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Thread: RIP Corbyn

  1. #1 RIP Corbyn 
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    https://www.bbc.com/news/uk-politics-52164589

    Some good news at last


    Starmer cannot be any worse than Corbyn

    Some said Corbyn was a decent man but he could have shown his decency by resigning at the outset.


    Last edited by geordief; April 4th, 2020 at 11:16 AM.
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  3. #2  
    Brassica oleracea Strange's Avatar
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    You had me worried there for a moment.

    But I can imagine a cartoon of Death and Corbyn facing each other with Death bored to, well ... death, while Corbyn is saying "... and you have to understand the whole concept of this mortal life in terms of the dialectical struggle between materialism and history, after all as Marx said in the 4th volume of Das Kapital ..."


    ei incumbit probatio qui dicit, non qui negat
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  4. #3  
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    Quote Originally Posted by Strange View Post
    You had me worried there for a moment.

    But I can imagine a cartoon of Death and Corbyn facing each other with Death bored to, well ... death, while Corbyn is saying "... and you have to understand the whole concept of this mortal life in terms of the dialectical struggle between materialism and history, after all as Marx said in the 4th volume of Das Kapital ..."
    Hopefully his fan club can stand down now. (although I wouldn't get on board with knee jerk detraction -when he was relevant)

    I pictured him a bit like a rabbit in the headlights trying to justify its existence.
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  5. #4  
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    From a conservative point of view, Corbyn did a sterling job, by demising the Labour party.

    The problem Starmer has, he can't think on his feet, he needs to prepare and hence why he's hopeless at PMQ time.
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  6. #5  
    exchemist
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    Quote Originally Posted by Sore Knee View Post
    From a conservative point of view, Corbyn did a sterling job, by demising the Labour party.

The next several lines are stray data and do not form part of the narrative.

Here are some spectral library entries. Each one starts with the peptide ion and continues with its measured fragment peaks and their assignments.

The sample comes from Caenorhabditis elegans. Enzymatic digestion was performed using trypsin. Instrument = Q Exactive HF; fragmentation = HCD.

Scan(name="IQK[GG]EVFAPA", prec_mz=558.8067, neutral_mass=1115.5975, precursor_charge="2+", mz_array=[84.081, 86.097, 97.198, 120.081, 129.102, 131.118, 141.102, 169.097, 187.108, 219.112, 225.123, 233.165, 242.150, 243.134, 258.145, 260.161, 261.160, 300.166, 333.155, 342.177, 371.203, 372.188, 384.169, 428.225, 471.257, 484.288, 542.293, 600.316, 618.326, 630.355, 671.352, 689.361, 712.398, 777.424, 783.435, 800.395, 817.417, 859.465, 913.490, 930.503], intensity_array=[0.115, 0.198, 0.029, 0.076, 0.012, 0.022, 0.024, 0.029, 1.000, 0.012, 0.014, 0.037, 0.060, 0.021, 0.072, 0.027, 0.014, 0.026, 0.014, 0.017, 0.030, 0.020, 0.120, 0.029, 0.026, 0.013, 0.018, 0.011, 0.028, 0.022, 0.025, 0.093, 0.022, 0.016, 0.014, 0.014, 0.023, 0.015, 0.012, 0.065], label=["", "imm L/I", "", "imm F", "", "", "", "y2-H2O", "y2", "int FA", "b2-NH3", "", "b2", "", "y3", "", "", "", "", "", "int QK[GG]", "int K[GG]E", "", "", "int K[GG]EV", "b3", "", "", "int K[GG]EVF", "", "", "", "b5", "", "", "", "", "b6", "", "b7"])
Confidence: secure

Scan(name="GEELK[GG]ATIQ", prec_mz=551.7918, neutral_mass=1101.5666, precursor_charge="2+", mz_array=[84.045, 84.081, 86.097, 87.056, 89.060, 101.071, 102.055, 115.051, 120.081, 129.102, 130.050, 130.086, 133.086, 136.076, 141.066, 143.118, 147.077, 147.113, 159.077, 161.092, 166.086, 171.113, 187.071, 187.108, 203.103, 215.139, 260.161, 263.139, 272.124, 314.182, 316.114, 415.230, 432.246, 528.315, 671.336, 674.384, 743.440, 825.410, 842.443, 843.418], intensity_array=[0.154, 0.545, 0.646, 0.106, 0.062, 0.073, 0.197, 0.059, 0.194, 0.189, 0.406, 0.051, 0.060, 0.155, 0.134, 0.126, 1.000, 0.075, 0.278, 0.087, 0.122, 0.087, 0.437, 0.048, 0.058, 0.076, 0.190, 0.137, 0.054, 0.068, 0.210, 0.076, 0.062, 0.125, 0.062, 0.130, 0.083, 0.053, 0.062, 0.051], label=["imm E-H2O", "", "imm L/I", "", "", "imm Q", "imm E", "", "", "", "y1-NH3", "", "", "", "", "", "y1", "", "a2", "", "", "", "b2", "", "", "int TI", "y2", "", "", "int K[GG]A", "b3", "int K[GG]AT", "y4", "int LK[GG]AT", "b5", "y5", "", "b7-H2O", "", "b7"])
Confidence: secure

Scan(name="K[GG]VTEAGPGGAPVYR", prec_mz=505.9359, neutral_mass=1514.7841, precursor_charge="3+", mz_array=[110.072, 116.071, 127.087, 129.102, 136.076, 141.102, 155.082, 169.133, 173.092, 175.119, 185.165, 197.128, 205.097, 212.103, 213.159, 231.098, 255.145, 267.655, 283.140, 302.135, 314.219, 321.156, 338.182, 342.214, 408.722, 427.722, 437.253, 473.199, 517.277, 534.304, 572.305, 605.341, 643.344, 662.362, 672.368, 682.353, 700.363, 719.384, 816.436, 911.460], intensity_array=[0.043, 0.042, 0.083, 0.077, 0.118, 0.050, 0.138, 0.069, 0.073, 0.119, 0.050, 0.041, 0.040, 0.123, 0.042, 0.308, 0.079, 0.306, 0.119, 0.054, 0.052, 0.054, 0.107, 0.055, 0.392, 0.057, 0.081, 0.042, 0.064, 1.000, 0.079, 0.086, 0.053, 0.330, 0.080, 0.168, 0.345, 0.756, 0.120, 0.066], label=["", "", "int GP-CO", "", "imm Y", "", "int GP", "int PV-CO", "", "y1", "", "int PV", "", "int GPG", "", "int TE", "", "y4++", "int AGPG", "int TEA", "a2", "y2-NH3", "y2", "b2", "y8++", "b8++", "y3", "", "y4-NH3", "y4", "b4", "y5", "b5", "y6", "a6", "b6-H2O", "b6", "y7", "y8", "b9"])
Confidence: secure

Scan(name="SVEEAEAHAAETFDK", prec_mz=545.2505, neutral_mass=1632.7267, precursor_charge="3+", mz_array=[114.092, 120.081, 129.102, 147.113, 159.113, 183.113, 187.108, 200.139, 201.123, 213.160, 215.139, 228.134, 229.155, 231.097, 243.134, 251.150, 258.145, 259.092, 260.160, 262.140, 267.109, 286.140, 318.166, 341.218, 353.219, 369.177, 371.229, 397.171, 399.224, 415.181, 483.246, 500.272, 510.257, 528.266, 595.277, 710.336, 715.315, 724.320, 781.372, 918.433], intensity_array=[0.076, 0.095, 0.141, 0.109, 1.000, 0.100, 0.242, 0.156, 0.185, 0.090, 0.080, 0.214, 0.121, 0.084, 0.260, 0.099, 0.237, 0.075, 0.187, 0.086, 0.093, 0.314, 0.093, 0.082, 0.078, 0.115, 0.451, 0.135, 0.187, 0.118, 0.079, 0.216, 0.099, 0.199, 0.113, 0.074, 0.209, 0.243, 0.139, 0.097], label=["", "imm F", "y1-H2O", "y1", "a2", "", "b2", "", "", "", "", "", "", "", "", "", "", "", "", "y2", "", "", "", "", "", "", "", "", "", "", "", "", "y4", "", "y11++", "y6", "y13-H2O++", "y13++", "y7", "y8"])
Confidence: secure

The problem Starmer has, he can't think on his feet, he needs to prepare and hence why he's hopeless at PMQ time.
    Very funny.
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  7. #6  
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    Quote Originally Posted by Sore Knee View Post
    From a conservative point of view, Corbyn did a sterling job, by demising the Labour party.

    The problem Starmer has, he can't think on his feet, he needs to prepare and hence why he's hopeless at PMQ time.
    I very much like & respect Sir Keir Starmer, in my view he's doing an excellent job as Labour Leader, PMQs is a regular mauling for the PM. Though I do think it has be acknowledged that the true contribution of Jeremy Corbyn was a massive expansion of the Labour Party Membership.
    The last full year of Ed Miliband as Labour leader before Jeremy Corbyn took over, Labour Party Membership stood at around 193,000, very close to today's figure of 191,000 members of the Conservative Party.

    Today's Labour Party Membership is around 496,000 members, so as leader Mr Corbyn added over 300,000 new members to the Labour Party and for whatever anybody wishes to say about him or how history may judge, certainly not many people could have done that.
    Everything has its beauty, but not everyone sees it. - confucius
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  8. #7  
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    Quote Originally Posted by Ascended View Post
    Quote Originally Posted by Sore Knee View Post
    From a conservative point of view, Corbyn did a sterling job, by demising the Labour party.

    The problem Starmer has, he can't think on his feet, he needs to prepare and hence why he's hopeless at PMQ time.
    I very much like & respect Sir Keir Starmer, in my view he's doing an excellent job as Labour Leader, PMQs is a regular mauling for the PM. Though I do think it has be acknowledged that the true contribution of Jeremy Corbyn was a massive expansion of the Labour Party Membership.
    The last full year of Ed Miliband as Labour leader before Jeremy Corbyn took over, Labour Party Membership stood at around 193,000, very close to today's figure of 191,000 members of the Conservative Party.

    Today's Labour Party Membership is around 496,000 members, so as leader Mr Corbyn added over 300,000 new members to the Labour Party and for whatever anybody wishes to say about him or how history may judge, certainly not many people could have done that.